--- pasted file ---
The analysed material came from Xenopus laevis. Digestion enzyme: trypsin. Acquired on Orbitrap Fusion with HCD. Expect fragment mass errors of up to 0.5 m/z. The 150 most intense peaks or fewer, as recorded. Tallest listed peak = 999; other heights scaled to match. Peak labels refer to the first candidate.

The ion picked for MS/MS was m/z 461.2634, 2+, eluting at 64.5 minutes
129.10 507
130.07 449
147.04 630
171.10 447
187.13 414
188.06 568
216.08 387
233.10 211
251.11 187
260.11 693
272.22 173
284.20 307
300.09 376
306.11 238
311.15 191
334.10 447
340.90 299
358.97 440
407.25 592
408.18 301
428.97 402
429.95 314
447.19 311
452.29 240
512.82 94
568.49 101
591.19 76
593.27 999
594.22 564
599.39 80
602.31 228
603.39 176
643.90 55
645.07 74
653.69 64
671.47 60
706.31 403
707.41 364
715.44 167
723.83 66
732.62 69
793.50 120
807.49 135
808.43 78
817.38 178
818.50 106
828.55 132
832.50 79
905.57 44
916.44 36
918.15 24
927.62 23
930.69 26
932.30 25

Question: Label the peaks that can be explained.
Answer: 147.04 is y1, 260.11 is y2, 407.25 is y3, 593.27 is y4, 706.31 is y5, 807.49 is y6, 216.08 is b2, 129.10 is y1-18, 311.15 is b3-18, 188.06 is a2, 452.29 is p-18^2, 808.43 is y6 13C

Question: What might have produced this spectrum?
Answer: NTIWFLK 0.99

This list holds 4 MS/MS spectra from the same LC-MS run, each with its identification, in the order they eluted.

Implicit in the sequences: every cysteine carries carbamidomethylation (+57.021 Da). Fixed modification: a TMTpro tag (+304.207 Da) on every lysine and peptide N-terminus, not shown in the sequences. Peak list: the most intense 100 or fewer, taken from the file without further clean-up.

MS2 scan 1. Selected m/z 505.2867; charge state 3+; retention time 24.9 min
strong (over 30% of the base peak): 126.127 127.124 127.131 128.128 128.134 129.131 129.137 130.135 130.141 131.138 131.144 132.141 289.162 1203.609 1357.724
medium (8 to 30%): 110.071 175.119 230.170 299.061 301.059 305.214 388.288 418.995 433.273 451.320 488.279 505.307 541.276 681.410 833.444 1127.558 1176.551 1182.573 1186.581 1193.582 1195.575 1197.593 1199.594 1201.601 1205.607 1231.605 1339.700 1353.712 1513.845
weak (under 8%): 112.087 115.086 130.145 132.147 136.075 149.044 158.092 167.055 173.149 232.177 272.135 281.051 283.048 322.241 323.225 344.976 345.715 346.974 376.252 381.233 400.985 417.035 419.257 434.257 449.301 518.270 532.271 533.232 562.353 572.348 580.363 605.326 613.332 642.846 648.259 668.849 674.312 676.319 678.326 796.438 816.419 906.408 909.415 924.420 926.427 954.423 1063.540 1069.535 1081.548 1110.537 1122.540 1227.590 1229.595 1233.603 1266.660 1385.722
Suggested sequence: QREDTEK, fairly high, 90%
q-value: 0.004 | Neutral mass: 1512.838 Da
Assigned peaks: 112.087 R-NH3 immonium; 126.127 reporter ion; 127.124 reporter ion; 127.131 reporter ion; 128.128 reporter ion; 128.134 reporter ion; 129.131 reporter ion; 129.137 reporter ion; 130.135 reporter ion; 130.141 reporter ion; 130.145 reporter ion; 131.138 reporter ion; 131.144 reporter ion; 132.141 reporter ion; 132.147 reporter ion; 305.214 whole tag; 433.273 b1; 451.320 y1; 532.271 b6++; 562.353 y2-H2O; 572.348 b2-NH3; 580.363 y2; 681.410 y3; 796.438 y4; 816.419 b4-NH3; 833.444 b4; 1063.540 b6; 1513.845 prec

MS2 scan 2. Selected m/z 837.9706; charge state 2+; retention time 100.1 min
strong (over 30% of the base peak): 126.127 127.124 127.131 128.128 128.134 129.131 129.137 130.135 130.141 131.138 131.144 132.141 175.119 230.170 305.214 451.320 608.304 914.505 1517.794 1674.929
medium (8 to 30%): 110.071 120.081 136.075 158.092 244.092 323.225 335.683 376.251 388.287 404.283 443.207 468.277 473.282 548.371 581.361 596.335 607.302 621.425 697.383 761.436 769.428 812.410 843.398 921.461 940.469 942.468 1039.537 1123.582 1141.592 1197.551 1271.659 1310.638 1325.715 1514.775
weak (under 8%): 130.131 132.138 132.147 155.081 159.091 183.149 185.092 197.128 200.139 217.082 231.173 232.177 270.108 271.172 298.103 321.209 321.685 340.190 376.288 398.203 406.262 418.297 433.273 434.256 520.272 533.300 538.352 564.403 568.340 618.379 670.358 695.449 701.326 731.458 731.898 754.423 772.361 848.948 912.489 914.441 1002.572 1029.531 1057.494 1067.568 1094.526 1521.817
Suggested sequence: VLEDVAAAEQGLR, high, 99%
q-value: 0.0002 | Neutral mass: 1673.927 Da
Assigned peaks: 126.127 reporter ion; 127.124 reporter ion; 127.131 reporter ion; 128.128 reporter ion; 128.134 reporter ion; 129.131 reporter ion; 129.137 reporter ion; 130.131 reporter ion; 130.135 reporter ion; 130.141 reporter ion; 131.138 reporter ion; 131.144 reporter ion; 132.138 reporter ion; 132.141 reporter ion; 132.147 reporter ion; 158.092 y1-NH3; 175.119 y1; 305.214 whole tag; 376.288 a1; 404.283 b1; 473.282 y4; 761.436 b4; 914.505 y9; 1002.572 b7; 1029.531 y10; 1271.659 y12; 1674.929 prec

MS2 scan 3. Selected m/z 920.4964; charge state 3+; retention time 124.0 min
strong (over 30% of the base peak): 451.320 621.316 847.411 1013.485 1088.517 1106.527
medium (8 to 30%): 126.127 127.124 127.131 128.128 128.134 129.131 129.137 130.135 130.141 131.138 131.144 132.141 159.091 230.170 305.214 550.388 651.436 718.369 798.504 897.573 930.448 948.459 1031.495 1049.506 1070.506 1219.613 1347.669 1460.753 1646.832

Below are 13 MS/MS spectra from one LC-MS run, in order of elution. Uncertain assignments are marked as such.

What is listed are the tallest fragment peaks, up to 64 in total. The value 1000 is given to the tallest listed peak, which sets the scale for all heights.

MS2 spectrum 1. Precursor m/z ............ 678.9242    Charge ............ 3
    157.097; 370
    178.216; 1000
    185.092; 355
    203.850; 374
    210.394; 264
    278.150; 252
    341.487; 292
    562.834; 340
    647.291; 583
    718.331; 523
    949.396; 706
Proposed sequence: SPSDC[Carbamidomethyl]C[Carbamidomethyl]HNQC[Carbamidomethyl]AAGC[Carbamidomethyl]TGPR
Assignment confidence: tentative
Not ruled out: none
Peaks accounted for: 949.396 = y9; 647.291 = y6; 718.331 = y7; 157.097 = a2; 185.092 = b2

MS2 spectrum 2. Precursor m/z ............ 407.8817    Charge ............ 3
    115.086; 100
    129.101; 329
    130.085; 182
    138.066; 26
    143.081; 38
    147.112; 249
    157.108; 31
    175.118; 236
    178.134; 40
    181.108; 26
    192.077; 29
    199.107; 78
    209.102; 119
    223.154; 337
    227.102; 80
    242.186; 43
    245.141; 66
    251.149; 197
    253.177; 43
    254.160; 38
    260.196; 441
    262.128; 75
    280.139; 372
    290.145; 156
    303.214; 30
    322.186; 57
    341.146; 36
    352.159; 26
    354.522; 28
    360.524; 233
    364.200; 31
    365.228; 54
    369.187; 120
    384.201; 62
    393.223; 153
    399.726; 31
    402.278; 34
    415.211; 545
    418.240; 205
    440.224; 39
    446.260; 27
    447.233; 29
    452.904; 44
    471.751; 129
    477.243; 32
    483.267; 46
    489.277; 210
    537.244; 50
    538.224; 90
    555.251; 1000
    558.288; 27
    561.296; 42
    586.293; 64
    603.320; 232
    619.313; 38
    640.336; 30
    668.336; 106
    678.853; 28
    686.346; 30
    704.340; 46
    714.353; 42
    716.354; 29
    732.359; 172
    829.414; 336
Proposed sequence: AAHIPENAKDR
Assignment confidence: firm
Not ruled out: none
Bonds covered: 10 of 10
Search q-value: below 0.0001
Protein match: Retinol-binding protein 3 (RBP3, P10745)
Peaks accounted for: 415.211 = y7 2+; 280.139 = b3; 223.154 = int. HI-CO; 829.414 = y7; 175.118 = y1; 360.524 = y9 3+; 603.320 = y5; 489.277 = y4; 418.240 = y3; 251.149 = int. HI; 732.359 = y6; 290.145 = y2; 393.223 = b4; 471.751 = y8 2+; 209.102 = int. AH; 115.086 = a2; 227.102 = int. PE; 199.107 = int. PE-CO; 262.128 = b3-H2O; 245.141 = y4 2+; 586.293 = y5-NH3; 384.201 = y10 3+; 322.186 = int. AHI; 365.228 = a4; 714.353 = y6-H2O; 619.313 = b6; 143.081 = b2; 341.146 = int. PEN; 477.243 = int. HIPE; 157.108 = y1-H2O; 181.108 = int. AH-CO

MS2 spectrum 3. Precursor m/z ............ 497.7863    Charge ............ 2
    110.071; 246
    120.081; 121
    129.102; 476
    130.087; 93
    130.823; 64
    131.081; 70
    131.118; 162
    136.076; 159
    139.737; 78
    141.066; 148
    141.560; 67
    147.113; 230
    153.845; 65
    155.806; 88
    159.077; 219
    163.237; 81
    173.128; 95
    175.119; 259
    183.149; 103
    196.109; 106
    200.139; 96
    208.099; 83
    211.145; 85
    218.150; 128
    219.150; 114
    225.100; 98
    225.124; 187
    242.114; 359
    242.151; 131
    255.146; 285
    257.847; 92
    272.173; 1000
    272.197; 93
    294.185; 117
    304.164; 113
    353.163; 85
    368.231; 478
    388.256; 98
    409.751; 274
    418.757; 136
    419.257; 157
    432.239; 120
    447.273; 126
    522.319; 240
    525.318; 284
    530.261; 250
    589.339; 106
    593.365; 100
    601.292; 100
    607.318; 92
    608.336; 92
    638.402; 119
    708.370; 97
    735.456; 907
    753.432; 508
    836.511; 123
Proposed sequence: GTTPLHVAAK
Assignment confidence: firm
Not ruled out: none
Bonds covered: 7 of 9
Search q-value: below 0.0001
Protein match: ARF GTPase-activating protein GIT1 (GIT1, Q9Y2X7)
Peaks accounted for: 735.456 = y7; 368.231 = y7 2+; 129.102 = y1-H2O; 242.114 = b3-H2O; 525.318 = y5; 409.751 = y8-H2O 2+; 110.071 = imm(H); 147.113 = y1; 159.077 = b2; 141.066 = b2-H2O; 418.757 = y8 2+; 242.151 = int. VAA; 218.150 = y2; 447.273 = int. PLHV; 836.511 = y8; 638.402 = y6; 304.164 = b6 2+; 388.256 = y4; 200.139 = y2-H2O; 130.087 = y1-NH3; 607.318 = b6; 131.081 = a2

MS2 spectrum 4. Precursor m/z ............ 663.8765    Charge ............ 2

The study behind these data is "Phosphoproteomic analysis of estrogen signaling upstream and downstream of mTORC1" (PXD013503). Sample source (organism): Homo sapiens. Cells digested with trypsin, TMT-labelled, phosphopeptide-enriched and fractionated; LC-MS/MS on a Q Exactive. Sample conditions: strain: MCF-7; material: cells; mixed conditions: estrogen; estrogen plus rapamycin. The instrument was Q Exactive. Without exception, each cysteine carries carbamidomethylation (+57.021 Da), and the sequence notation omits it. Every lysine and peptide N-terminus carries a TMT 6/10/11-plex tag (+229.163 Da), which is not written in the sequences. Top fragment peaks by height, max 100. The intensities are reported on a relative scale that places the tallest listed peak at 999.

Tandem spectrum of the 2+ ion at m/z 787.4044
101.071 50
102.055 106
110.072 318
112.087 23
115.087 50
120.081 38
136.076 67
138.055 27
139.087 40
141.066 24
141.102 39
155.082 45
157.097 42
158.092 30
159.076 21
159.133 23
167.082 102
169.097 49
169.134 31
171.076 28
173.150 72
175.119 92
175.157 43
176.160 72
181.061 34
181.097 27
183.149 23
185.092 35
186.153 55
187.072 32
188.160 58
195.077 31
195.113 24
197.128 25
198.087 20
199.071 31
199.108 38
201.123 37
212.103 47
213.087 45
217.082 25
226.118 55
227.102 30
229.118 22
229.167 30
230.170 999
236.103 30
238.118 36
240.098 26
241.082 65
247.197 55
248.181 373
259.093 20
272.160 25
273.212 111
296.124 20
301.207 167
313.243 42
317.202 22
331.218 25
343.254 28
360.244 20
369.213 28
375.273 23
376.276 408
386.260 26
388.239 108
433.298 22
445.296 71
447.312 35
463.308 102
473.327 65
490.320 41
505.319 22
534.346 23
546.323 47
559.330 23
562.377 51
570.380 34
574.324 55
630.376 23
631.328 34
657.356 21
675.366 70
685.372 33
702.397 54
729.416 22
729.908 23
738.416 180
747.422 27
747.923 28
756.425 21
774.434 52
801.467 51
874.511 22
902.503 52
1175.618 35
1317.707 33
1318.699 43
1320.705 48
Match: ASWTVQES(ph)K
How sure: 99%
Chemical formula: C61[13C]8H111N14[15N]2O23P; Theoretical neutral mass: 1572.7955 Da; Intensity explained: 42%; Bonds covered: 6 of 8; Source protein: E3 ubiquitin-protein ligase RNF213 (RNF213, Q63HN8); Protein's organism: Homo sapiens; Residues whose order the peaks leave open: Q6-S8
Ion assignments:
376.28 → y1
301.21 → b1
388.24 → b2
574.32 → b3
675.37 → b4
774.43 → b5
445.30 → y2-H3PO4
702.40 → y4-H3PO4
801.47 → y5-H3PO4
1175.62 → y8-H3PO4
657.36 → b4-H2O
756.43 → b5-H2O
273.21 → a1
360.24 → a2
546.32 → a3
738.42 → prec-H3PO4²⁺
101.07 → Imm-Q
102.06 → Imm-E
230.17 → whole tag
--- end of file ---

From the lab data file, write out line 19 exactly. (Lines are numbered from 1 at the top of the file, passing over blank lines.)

340.90 299